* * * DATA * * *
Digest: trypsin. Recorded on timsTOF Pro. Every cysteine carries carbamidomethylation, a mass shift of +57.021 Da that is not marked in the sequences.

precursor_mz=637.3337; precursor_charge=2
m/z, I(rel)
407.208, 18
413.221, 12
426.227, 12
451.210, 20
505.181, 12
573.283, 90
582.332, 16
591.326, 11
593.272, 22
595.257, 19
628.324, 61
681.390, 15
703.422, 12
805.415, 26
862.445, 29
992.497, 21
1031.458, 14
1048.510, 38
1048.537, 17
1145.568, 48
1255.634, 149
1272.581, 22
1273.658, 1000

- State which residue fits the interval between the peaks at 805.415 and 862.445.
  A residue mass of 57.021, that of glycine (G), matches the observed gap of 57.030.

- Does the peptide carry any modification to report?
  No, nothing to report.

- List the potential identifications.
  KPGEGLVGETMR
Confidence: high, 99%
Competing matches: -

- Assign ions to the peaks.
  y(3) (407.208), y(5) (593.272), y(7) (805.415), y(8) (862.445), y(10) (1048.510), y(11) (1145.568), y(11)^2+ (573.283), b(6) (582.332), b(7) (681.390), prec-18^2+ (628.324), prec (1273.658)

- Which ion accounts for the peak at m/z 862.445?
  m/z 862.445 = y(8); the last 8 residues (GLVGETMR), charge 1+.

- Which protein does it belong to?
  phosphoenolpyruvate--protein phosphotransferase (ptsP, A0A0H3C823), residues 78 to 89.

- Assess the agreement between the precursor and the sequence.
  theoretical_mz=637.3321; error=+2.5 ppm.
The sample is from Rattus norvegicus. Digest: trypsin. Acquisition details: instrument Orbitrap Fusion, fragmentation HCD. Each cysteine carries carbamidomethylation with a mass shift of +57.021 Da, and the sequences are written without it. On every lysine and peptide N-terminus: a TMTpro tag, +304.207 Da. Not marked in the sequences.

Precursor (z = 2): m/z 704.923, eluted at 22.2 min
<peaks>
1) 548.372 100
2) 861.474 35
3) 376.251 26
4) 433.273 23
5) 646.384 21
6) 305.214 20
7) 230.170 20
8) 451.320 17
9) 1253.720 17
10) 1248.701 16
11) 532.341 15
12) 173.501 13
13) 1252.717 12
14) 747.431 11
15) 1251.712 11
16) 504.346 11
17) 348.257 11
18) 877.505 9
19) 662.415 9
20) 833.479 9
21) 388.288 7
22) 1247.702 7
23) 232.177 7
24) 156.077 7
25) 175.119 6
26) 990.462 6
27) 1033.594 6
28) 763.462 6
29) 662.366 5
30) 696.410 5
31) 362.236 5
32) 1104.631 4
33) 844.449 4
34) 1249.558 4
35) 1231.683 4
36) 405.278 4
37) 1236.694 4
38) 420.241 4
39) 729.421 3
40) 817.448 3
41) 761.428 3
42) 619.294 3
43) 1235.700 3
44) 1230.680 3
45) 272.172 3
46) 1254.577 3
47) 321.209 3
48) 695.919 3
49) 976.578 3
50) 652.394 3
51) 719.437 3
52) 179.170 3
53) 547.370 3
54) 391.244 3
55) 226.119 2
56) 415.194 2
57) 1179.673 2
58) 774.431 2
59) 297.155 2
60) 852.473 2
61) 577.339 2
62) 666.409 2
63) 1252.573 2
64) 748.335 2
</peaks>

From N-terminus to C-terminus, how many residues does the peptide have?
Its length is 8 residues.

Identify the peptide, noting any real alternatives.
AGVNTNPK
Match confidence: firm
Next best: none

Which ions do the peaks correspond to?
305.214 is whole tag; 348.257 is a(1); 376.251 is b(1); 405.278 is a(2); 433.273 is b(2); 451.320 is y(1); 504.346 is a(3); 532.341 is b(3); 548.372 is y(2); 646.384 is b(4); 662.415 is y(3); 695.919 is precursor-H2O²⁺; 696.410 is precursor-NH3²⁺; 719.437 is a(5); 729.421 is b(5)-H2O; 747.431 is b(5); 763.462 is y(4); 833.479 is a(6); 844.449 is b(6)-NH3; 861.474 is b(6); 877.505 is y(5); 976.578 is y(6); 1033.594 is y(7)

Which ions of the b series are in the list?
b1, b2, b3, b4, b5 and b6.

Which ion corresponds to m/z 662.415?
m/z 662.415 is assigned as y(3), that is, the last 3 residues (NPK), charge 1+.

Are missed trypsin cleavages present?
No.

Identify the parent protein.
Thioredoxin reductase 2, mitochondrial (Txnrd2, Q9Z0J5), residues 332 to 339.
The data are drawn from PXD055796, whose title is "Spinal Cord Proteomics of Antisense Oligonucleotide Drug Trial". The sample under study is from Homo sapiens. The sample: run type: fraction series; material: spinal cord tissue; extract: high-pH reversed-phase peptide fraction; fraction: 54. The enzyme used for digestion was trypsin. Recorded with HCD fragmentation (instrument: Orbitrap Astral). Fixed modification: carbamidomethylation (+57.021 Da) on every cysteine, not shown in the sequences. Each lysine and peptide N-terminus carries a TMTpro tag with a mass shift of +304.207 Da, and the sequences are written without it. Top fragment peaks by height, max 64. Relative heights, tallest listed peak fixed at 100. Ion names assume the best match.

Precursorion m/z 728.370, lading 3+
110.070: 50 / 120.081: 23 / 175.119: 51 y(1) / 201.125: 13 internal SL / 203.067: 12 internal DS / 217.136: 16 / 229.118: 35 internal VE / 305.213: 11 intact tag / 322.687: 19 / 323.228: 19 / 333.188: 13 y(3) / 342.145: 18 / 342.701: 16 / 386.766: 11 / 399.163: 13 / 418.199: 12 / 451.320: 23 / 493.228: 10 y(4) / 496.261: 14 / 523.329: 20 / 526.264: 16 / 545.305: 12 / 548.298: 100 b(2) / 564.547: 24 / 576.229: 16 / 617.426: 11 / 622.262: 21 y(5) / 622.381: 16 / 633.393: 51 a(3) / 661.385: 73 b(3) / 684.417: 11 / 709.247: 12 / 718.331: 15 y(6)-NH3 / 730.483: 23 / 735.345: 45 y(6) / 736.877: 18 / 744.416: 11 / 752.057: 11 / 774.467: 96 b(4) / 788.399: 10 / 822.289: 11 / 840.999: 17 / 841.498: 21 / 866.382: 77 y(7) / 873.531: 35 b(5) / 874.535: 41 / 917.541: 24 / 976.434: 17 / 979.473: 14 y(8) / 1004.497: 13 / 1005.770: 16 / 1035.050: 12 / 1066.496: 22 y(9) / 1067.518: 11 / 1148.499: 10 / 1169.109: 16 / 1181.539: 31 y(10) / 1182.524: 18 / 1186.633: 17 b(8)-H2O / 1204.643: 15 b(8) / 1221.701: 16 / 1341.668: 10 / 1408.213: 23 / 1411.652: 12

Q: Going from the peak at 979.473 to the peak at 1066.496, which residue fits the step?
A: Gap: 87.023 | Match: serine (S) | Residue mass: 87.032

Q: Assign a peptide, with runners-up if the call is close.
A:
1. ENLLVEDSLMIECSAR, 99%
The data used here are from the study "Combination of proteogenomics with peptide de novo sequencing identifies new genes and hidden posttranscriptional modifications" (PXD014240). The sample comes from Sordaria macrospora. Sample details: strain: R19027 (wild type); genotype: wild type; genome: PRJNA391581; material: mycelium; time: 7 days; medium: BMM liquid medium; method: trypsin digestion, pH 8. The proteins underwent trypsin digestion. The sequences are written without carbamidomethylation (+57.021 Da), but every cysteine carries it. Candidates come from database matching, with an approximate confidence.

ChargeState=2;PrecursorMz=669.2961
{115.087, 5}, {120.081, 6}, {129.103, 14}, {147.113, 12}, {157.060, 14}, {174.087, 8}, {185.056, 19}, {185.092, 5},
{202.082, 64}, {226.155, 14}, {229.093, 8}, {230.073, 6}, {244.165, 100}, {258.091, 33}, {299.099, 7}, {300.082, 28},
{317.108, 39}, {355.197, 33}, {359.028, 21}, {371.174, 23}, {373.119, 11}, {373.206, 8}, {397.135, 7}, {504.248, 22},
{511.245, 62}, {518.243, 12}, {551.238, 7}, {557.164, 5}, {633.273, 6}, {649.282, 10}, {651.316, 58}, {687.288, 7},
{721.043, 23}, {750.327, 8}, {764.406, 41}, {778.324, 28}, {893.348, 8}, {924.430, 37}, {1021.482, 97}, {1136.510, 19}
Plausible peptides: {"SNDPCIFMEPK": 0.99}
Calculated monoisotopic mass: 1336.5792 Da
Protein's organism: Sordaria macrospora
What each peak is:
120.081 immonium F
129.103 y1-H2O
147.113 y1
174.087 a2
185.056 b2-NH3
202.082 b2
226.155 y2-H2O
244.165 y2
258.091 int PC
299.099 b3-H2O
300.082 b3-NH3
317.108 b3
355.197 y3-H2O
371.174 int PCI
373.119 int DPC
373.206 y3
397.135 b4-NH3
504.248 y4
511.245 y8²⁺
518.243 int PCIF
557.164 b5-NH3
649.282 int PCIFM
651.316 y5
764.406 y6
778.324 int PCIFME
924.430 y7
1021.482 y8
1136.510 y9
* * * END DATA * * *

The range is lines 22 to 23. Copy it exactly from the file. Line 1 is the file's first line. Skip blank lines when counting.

1048.537, 17
1145.568, 48